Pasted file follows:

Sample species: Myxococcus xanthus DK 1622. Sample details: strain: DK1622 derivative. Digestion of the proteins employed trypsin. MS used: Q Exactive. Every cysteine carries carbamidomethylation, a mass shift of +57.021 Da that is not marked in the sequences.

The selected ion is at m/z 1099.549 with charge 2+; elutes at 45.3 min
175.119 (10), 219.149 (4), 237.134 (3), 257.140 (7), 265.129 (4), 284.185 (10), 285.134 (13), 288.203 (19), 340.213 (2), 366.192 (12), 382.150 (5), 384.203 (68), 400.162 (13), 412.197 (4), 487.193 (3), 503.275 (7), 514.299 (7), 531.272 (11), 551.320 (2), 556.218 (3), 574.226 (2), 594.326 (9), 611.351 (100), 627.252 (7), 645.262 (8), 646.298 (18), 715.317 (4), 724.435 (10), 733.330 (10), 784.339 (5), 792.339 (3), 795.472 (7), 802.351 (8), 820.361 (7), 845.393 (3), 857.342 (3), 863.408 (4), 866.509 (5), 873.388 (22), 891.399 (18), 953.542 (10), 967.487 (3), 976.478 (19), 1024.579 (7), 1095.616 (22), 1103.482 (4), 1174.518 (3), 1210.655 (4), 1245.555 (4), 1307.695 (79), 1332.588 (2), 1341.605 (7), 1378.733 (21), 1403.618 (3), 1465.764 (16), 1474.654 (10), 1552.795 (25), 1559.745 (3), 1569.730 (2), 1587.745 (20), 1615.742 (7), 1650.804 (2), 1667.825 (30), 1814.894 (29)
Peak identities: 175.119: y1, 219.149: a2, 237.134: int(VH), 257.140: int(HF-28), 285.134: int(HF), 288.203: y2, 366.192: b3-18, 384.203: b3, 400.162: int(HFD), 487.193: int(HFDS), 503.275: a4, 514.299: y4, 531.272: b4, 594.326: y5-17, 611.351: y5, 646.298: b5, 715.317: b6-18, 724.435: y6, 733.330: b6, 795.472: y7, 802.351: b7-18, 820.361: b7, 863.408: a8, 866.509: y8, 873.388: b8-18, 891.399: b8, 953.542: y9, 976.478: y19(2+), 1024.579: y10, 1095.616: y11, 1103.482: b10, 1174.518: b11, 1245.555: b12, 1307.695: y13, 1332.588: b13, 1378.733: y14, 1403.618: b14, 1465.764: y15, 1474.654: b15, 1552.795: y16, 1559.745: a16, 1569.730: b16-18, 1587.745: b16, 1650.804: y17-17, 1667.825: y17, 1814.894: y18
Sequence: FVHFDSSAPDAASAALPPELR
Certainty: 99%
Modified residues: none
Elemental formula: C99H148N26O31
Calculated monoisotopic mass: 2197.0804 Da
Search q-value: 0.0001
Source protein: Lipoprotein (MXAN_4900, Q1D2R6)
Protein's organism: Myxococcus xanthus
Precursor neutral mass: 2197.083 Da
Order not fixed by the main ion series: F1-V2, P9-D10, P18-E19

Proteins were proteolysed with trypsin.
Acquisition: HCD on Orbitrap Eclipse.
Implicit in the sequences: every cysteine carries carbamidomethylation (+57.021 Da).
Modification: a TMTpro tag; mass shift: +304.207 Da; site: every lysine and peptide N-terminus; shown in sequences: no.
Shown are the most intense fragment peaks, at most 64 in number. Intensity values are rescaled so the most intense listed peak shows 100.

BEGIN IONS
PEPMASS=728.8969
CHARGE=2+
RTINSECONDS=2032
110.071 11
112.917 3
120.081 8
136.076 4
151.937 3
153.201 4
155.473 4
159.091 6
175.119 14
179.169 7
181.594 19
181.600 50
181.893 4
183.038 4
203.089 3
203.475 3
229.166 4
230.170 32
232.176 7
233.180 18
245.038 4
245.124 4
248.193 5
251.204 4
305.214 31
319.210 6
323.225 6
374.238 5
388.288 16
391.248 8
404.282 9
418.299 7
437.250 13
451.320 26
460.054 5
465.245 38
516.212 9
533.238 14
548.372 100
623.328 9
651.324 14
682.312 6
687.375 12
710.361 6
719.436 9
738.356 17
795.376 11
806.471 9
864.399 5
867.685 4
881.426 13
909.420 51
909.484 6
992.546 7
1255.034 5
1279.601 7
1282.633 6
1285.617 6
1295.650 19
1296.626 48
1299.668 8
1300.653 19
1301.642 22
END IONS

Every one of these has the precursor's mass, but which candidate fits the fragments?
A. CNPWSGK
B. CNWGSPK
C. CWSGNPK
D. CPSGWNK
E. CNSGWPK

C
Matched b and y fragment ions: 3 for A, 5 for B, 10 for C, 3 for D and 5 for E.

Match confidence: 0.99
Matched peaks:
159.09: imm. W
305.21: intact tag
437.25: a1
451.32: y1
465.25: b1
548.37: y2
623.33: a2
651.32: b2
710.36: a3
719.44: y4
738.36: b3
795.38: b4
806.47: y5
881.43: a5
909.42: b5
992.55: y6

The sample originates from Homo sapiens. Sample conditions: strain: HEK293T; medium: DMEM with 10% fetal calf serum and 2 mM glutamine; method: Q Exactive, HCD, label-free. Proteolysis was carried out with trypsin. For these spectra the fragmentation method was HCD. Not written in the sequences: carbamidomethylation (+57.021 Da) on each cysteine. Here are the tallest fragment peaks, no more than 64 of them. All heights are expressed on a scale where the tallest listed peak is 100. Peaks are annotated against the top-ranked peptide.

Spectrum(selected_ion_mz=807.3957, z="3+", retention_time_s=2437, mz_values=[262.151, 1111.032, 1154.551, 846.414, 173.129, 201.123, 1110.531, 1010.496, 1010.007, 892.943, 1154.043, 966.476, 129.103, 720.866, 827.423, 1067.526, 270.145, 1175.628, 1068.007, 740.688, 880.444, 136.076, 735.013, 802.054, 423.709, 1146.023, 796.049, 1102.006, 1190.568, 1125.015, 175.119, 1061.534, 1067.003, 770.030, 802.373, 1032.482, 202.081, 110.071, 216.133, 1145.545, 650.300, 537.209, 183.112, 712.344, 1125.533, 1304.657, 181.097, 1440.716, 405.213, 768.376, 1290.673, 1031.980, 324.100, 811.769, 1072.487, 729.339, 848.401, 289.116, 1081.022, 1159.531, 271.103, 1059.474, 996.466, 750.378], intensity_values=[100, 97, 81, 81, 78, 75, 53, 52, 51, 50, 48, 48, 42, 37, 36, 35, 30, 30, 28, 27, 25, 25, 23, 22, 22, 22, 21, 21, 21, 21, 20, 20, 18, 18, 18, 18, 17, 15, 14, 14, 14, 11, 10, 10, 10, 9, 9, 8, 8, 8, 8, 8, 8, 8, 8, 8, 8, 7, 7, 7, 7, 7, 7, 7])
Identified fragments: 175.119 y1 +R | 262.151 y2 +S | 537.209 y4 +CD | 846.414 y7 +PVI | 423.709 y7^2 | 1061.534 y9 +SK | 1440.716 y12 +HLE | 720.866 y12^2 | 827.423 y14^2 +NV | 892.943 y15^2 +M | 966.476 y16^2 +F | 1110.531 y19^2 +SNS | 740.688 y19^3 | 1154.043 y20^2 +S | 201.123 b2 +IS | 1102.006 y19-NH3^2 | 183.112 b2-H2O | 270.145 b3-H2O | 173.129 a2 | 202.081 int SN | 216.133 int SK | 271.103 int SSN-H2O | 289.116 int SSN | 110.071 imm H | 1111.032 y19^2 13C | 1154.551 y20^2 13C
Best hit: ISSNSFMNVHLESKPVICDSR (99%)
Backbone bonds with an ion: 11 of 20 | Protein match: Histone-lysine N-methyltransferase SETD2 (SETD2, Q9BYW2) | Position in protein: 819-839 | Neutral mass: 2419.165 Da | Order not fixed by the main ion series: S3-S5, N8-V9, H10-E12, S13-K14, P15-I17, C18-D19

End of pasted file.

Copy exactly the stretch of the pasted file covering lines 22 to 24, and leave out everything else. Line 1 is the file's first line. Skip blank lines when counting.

CHARGE=2+
RTINSECONDS=2032
110.071 11